Social Justice Solidarity at the Latin America Center

Black-Brown picture LAC

By: Adrian Nava

During the 2015-2016 school year, the Latin America Center at the Josef Korbel School of International Studies organized a Social Justice Solidarity Series, where topics and issues that impact Latinxs were related and talked about in unity with issues that impact other social groups, including folks in different generations, Black students, and students at different campuses in the Denver area.

These conversations are important to me because people like me are oftentimes not represented or represented poorly on campus. In the last three years I’ve dealt with experiences and interactions on this campus that would make for interesting and astonishing stories, especially for people who are not privy to the racism, homophobia and other types of discrimination that happen on DU’s campus. The Social Justice Solidarity Series not only included voices of different students but expanded perspectives and included voices of people from different backgrounds, identities and experiences. By attending these events, I was able to sit in a room where I could hear about what mattered to students now, what was important 10 years ago, and what Latinxs in Denver were fighting for 50 years ago. The series offered me a look into Latinx history and a space to offer steps on moving forward.

By hosting conversations of this nature, the Latin America Center at Korbel is confirming its commitment to students and extending support to underrepresented groups on DU’s campus. When I first walked the sidewalks of DU, I felt a great sense of discomfort. I’d walk through the dining halls with caution and a sense of unworthiness, taking only minimal food and eating as fast as I could. Three years later I no longer feel unworthy, but I am jaded and ambivalent most days on campus. I’ve changed my relationship between myself and school grounds: I have a 30 minute commute, assuring that I live far enough away that I can be in a completely different community when school environment is overwhelming. I stacked courses on Mondays and Wednesdays, and only step foot on DU’s red-brick-paved sidewalks two days a week. It has been events like the Social Justice Solidarity Series that bring me back and offer me acknowledgement and ease. There’s a tiny and impactful feeling of power that comes with going to the Latin America Center’s events, knowing that internal shifts are starting to take place and that there are offices and people on campus that care.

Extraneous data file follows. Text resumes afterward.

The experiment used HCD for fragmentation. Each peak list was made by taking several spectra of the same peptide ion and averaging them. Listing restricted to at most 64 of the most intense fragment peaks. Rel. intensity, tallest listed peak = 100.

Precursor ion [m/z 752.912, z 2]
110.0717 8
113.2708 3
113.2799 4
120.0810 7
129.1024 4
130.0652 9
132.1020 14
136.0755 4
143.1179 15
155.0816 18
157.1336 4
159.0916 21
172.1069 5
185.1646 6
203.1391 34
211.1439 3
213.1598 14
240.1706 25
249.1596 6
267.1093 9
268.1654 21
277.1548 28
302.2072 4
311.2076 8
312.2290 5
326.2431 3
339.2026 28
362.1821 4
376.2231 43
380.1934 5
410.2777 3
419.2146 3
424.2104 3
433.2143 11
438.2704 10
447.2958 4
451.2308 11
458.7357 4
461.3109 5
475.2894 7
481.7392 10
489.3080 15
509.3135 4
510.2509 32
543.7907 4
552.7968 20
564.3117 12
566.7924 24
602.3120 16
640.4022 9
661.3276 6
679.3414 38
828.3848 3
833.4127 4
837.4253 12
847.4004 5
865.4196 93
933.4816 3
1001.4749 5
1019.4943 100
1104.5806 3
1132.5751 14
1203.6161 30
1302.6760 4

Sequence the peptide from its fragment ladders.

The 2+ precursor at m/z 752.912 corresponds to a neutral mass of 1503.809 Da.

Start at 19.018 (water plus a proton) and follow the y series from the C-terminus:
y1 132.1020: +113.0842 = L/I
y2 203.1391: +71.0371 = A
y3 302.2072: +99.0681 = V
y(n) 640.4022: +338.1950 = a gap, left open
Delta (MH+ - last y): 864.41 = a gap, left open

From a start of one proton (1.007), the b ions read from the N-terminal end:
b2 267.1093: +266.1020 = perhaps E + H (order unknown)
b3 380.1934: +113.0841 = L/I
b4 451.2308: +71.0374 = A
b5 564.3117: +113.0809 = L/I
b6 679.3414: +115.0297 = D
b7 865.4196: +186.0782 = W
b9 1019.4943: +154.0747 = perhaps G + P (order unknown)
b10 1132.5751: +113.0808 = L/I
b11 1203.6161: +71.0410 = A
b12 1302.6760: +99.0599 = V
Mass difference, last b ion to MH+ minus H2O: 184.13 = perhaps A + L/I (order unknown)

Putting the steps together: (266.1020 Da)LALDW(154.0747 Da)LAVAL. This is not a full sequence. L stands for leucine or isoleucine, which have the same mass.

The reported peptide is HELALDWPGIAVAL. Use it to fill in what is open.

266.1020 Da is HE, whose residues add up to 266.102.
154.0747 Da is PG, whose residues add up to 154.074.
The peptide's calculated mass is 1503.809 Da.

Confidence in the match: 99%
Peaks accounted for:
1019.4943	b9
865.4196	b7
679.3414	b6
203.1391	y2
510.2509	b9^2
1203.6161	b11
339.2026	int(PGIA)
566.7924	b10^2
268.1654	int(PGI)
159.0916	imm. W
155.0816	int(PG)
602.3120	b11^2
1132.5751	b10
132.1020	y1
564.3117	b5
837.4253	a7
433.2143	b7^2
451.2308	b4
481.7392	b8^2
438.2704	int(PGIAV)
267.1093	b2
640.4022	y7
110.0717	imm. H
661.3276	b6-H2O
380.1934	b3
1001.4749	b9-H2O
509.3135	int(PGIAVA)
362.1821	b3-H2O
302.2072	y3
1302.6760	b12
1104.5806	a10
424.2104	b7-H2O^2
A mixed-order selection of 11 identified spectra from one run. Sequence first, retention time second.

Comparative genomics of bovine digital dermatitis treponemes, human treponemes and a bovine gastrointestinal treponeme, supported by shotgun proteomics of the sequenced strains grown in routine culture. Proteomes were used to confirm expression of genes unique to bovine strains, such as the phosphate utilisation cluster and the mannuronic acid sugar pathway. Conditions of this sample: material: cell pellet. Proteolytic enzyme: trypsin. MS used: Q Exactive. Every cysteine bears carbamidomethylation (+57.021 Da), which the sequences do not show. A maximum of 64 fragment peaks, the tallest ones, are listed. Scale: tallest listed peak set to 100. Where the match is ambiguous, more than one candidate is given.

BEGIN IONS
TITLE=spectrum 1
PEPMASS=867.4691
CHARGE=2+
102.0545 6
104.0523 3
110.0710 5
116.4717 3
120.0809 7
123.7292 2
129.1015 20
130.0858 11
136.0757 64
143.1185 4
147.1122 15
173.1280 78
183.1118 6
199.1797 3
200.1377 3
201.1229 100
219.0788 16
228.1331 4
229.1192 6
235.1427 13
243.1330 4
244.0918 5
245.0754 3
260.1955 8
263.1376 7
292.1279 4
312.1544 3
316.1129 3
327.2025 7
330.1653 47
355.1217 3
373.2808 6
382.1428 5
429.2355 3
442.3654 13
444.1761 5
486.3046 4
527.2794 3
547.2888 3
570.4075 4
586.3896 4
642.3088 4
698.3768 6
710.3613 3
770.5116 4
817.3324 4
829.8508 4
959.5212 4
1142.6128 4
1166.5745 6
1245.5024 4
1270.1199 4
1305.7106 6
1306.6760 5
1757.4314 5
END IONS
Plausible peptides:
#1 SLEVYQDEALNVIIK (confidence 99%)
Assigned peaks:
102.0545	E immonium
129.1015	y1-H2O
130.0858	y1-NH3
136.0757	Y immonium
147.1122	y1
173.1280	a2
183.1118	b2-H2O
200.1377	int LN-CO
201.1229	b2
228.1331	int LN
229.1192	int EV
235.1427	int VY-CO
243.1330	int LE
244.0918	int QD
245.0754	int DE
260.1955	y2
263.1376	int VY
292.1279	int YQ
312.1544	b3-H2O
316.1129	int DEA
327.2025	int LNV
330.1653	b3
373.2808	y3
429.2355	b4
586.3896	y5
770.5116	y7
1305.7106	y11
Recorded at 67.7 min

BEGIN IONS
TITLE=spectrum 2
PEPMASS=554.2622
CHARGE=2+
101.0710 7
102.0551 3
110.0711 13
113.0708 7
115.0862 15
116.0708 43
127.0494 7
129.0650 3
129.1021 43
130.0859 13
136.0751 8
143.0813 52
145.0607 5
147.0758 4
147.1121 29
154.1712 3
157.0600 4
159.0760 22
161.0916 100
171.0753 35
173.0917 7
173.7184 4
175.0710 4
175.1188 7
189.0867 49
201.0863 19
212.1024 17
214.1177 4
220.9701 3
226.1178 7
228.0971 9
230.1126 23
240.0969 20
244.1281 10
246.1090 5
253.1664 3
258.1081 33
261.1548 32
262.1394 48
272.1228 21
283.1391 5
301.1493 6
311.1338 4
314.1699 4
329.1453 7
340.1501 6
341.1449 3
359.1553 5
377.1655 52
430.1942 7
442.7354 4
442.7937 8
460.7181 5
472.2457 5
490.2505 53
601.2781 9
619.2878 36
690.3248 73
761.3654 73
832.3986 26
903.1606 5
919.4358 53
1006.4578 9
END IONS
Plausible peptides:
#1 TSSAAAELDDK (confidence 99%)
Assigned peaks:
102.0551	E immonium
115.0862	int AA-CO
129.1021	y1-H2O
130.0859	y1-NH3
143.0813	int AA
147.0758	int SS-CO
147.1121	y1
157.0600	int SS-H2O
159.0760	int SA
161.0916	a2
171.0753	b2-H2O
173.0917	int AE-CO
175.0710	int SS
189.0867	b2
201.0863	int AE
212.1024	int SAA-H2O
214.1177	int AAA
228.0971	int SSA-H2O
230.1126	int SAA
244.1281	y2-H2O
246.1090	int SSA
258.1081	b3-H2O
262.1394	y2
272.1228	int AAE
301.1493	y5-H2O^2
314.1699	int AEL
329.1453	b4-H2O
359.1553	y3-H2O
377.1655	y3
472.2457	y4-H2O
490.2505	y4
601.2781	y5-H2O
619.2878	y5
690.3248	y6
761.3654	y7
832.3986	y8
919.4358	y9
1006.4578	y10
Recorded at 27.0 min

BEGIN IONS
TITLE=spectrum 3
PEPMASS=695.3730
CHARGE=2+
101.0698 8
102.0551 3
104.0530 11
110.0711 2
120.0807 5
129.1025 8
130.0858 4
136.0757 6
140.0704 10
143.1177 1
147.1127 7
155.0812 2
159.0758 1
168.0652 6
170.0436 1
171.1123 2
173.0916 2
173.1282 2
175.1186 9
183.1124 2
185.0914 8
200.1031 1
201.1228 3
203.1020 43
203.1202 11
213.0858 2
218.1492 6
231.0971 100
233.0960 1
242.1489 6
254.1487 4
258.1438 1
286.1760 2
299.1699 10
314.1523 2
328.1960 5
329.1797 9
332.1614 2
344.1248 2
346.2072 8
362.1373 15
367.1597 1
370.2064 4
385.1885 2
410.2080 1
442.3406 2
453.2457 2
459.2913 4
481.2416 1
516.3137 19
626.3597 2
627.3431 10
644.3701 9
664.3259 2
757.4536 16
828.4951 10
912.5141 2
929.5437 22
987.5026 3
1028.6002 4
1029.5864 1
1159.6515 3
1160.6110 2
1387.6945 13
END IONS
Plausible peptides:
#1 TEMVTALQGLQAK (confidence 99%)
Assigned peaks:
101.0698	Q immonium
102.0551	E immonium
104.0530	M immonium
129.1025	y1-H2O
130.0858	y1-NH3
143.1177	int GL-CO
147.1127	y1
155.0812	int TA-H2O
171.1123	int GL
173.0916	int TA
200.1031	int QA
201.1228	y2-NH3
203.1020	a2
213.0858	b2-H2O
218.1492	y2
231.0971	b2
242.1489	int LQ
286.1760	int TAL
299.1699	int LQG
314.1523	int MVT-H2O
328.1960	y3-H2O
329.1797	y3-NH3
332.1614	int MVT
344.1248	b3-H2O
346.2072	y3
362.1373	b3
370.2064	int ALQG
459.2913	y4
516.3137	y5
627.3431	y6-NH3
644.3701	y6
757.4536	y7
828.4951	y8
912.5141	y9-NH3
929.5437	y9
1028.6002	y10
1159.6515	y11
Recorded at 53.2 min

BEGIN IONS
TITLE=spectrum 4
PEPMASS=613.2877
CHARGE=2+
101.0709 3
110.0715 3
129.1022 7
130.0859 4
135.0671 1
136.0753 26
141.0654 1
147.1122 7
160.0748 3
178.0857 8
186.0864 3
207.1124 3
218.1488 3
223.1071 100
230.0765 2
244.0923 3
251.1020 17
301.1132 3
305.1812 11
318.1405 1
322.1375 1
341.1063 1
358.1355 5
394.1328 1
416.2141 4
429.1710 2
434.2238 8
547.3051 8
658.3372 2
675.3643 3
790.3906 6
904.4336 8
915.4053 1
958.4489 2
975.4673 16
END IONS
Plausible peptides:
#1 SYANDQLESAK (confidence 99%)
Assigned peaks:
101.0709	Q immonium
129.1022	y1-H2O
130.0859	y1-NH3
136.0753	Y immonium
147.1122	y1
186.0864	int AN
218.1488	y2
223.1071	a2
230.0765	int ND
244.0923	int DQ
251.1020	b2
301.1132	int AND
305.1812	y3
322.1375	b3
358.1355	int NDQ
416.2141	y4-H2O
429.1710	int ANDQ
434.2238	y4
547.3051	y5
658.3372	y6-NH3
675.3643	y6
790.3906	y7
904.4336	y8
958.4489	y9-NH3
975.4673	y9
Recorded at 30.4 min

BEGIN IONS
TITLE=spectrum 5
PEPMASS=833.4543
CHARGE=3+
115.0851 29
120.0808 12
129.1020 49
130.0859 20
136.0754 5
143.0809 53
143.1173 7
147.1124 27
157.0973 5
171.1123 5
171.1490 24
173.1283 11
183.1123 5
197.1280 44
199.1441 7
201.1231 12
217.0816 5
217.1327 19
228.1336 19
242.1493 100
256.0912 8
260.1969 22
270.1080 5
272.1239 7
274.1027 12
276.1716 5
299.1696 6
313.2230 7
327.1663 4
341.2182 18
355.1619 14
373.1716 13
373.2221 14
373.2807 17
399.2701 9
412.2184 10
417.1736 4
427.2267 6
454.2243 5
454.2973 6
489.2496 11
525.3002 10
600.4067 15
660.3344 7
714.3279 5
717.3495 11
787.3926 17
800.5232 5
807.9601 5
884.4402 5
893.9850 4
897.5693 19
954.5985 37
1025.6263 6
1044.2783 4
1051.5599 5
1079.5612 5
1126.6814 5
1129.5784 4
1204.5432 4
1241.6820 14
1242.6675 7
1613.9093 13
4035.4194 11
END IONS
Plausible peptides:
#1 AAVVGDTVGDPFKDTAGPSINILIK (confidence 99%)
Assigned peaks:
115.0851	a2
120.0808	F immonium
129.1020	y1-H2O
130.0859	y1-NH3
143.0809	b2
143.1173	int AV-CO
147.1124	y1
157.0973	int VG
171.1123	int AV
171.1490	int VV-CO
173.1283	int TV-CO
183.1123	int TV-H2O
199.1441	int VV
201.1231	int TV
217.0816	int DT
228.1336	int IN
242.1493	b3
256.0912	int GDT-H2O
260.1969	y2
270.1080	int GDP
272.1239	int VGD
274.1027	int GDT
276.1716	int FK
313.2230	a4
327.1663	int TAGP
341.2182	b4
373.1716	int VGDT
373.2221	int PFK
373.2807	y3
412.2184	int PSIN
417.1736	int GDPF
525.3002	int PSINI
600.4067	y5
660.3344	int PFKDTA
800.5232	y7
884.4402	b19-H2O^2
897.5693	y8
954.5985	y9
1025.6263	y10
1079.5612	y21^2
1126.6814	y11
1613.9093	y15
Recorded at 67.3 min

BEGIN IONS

In March, the Latin America Center held a Black – Brown Solidarity discussion, where students created a list of demands that addressed racial inequity on campus. Weeks later a group of Black students organized a die-in at the Anderson Academic Commons. As a student of color, events like the solidarity series reaffirm my identity, experience, and allow me to feel some relief on DU’s campus. The Latin America Center will continue to hold these events, and hopefully students like myself will begin to feel included and supported on DU’s campus.